Open Dialogue sets out to address some of the most intractable problems in mental healthcare, including long-term dependence on psychoactive drugs, low rates of functional recovery from serious mental illness, over-representation of ethnic minorities in services, and long waiting times. Instead of an expert-led diagnosis-treatment model, OD places clients and members of their social network at the centre of a ‘dialogical’ process aimed at discovering ways out of crisis. At the organisational level, OD ensures rapid response, continuity of care and avoids clinical discussion about clients in their absence (Seikkula & Olson 2003). The OD approach was developed in Finland where studies showed dramatic improvement over treatment as usual for first episode psychosis. Britain’s NHS is now conducting the world’s first randomised controlled trial (RCT) of OD. This large-scale RCT will tell us whether on average people in crisis receiving OD do better across 5 NHS Trust sites; but it will not explain OD, or its wider effects. We are looking at ‘why’ and ‘how’ OD works.
We are conducting a complementary, in-depth ethnographic study to investigate how OD principles are put into practice, the effect of working in this way for families and clinical teams, and the social and contextual factors that shape observed outcomes. The focus is on two NHS Trusts participating in the RCT (in London and Devon) their OD clinical teams, the people who use their services, and their communities. The project will run alongside the RCT for the full 3 years of the trial (2020-2023).
The research carried out by the APOD team will explore three different aspects of OD:
- the dialogical model, studied through immersive fieldwork within Community Mental Health and allied teams (Crisis Resolution, Early Intervention Psychosis) to find out how practitioners translate OD principles into practice within clinical encounters and how this is experienced by clients;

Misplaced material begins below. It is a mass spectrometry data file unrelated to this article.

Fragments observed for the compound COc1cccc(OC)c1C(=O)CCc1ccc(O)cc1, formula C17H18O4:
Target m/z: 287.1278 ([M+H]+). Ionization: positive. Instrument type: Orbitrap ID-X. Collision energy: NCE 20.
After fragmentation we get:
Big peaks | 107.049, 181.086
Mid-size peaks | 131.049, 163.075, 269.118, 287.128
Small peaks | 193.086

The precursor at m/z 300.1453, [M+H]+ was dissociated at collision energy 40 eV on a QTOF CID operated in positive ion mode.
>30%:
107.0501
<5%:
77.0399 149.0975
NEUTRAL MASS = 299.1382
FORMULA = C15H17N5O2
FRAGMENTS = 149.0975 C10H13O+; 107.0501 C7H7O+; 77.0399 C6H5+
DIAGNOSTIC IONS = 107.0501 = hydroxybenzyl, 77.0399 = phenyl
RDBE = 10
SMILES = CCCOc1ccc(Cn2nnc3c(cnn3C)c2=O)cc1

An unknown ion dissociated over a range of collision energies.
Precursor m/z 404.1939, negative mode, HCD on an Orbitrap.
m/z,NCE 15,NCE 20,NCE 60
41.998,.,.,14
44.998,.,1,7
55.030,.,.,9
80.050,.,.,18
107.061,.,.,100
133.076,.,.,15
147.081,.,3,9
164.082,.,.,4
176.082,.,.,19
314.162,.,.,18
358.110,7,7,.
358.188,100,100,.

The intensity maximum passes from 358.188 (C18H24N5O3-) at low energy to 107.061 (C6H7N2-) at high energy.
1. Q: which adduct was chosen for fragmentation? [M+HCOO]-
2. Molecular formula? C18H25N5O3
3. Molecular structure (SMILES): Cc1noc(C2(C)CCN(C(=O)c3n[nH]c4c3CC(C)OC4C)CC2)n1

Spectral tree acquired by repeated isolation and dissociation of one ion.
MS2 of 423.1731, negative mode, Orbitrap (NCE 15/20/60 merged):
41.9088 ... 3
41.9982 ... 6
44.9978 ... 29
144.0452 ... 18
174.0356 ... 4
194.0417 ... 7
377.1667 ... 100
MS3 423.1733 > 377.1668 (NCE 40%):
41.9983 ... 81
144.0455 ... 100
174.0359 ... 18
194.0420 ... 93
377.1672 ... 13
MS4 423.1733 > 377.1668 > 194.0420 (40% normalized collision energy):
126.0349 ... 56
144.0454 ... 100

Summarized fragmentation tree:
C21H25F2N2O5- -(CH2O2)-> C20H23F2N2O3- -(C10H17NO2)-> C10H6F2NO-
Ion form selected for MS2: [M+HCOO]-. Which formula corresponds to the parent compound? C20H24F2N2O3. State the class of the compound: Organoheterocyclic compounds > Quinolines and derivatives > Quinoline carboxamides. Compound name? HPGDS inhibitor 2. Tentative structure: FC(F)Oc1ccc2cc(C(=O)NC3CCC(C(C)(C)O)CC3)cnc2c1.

- the social network approach, studied by following the pathway of selected case-study families from the therapeutic OD process into their everyday lives, and by investigating the intersections of professional care networks and community social networks that allow connection and recovery;
- the institutional reorganisation of mental health services instigated by OD, studied through historical research and ethnographic fieldwork. This focuses on how OD teams negotiate new relationships with clients, among themselves, and with the established healthcare system; how OD is adapted to the NHS environment, and maintained as a community of practice. Archival and oral history sources are used to set OD in the context of community psychiatry developed following the closure of large asylums across the UK.
Project findings will enhance the RCT’s policy-relevance and improve the translation of OD into new settings, including, if adopted, across the UK’s NHS. The project also establishes the international OD and Anthropology Network (ODAN), providing a gateway for anthropological insights to shape the development and implementation of OD globally.